These days it seems like a lot more people are taking medications for a variety of ailments. Patients are supposed to be informed by their doctors and pharmacists about the risks of these drugs. Technology has made it easier for health care professionals to do so, but it is still common for patients to not receive much needed information.
In addition, although safety information is available in the package inserts that are included with drugs, they often aren’t read because it can be so difficult. They are often several pages long and in very small fonts. The information consumers want is also often buried among a lot of other information.
Even commonly used drugs that people might think of as safe still have risks that can be serious and should be known about. A recent New York Times article, talked about the dangers associated with acetaminophen. The drug is sold in several over the counter and prescription products, including Tylenol, Nyquil, and many narcotic-containing products. When taken in high doses, acetaminophen can cause serious liver damage, but infrequent use at the recommended dose is not harmful to most people.
In many cases, the danger comes not from the drug itself but from the way it interacts with other drugs or foods. Grapefruit and grapefruit juice, for example, have dangerous interactions with several medications, many of which are prescribed quite commonly. It’s important to always be cautious with everything you put in your body.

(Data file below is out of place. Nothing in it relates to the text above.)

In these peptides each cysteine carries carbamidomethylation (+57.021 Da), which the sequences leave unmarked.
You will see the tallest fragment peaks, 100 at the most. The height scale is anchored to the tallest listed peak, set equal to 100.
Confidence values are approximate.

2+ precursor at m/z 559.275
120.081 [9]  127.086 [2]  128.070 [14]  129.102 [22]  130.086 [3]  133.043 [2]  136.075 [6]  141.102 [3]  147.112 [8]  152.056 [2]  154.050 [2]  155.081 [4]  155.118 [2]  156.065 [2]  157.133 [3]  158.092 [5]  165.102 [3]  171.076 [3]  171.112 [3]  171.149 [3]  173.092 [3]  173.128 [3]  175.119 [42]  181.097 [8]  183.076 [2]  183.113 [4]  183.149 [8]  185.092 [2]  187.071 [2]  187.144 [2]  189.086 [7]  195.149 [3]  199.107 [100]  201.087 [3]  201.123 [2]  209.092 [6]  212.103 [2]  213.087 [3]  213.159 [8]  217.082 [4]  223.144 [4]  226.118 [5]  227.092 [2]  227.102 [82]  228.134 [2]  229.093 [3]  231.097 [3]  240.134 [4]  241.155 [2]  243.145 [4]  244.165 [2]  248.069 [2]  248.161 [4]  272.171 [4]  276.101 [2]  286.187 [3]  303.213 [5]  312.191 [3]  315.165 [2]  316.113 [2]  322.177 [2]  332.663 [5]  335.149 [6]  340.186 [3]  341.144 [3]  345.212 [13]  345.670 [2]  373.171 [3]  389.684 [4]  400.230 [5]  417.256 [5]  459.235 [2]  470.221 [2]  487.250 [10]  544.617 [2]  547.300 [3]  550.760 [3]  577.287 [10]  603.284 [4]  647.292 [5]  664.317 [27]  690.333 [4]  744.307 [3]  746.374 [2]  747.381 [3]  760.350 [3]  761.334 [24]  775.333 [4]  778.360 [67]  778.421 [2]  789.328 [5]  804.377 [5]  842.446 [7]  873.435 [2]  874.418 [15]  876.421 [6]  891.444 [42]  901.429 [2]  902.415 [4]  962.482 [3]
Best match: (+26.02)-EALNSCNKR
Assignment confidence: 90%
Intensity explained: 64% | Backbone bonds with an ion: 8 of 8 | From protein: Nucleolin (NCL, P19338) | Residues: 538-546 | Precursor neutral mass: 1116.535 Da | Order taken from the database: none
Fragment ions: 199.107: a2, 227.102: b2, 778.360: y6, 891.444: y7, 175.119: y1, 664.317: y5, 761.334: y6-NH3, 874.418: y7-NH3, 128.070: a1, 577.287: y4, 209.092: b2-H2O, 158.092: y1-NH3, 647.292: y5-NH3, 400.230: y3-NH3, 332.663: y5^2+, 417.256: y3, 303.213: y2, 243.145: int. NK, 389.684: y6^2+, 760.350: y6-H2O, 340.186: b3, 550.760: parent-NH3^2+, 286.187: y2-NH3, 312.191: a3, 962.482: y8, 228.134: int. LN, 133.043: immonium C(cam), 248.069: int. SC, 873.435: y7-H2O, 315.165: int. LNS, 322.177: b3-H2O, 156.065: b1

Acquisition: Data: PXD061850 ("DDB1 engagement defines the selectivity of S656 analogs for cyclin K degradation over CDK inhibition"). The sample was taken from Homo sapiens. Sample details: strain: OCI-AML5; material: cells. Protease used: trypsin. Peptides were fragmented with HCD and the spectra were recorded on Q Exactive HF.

One of the sites I frequently use to check the safety information on a product is rxlist.com. The site contains the text and other information in package inserts, but the information is organized so it’s easy to find what you’re interested in. Near the top are tabs that provide information about dosing, side effects, and warnings. The text is presented in a font size is readable, and can be scaled up or down by the web browsing software. The drug search function is also “fuzzy,” meaning that you don’t need to know the exact spelling to find what you’re looking for. It’s best to be wary, however, because some drugs do have similar names that can be confusing.
This post refers to:
Franklin, Deborah. “Poisonings From a Popular Pain Reliever Are Rising.” New York Times. November 29, 2005.